I wanted to wrap Mami up in her new fuzzy blanket, and hold her like a spoon until she was able to catch her breath the same way she used to when I got spooked by the pale little girl ghost sitting at the end of my bed at night. There were even a couple times in my teenage years when I ran to her bed and was already too big to squeeze in between she and my Dad, so he would slip her a kiss, slide out of bed in his calsones and stumble to my room and my empty twin sized bed too short for his feet. I was lucky to have my mom hold me like a spoon when I was too old to be held.
Mami was still crying but after a few exits, lifted her body back up. My Dad murmured in a low voice and through tears of his own, “I know, honey. I know.”
“We aren’t anyone’s baby anymore,” my Mami said.
My throat tightened and I felt her loneliness and longing for the longest moment of my life.
At 64 both of my parents were longing to be held and cared fore like a baby again, to belong to their parents, but they had each died and left them like “orphans,” my Dad finally said.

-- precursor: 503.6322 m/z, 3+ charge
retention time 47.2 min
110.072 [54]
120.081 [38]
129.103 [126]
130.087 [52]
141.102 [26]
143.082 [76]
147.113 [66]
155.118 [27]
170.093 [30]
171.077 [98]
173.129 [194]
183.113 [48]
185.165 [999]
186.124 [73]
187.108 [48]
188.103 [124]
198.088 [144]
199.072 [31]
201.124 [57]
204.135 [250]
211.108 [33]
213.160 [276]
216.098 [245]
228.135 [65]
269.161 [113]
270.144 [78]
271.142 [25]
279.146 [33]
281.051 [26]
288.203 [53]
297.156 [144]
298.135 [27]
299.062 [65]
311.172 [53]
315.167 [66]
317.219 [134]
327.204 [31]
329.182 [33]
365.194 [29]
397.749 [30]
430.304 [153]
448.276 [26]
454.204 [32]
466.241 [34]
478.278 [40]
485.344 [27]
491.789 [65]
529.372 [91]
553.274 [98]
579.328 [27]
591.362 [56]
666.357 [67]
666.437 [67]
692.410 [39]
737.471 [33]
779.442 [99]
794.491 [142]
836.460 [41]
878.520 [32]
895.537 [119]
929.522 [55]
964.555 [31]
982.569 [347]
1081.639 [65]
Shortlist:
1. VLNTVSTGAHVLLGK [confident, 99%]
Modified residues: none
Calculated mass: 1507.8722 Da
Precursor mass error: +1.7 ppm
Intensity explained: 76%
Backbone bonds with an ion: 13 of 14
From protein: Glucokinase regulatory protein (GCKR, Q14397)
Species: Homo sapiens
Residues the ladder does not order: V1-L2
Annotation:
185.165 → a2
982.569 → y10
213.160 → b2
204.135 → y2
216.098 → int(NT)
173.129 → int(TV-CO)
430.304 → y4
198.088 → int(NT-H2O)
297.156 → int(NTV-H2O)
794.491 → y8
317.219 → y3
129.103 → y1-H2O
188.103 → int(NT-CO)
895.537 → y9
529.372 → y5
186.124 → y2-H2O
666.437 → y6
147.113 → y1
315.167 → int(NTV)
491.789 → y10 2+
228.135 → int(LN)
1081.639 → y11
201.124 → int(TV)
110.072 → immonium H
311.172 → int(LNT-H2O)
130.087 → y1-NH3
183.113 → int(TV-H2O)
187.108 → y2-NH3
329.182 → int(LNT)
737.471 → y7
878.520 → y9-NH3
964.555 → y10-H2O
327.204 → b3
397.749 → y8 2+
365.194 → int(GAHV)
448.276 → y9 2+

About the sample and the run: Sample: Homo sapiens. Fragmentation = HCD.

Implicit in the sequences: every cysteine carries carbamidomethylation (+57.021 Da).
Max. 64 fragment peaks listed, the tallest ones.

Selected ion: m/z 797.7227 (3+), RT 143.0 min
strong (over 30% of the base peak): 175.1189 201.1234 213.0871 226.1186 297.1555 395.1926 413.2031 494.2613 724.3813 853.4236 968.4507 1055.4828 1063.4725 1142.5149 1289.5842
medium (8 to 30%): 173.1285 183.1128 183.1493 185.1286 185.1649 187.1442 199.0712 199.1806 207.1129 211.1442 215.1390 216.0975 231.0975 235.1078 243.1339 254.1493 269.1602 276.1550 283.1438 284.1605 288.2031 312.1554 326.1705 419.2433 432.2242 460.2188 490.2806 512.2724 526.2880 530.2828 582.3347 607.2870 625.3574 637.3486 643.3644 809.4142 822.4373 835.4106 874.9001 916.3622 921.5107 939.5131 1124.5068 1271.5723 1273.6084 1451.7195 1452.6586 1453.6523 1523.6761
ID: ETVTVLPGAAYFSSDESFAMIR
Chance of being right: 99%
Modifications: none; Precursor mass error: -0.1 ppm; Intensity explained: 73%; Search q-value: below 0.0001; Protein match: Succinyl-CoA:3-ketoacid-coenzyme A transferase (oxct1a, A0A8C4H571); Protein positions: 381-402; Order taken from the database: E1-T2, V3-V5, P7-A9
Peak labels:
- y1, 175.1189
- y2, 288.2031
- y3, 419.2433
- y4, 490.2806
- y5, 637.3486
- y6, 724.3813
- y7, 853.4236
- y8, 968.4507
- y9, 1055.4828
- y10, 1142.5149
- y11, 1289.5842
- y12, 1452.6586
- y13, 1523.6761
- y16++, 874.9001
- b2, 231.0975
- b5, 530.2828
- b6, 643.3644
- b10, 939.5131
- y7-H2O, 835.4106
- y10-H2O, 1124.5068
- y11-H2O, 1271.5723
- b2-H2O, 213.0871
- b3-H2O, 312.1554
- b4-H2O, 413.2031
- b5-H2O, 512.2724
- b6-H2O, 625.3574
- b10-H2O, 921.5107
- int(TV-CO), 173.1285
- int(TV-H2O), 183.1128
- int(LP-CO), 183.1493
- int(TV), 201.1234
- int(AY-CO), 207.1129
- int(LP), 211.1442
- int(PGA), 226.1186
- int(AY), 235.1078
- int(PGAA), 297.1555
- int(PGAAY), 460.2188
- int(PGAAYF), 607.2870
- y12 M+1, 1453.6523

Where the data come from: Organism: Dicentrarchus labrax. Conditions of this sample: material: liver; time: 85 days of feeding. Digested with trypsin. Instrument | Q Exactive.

I was lucky to have love and affection from both of my parents. Also lucky to have the same great gift of being babied from both of my abuelas and from all my tias.
Daddy stopped at a rest stop and I closed my eyes to pretend I was asleep. Both my Mami and Dad got down and I lay there feeling the abandonment they were feeling and wept the same. The memory of my head cradled in Buela’s lap asleep, on this same voyage to visit her nietos and primos, accentuated my sadness and craving to be babied. The car-doors re-opened and my sadness evaporated when Mami slowly and gently tossed the black Selena blanket, still folded in half because of its enormous size, passed my head and over my body. She leaned in over me, cupping her arms around my shoulders and kissing me more times than I was able to count all over my face, wet with tears and still pretending to be asleep.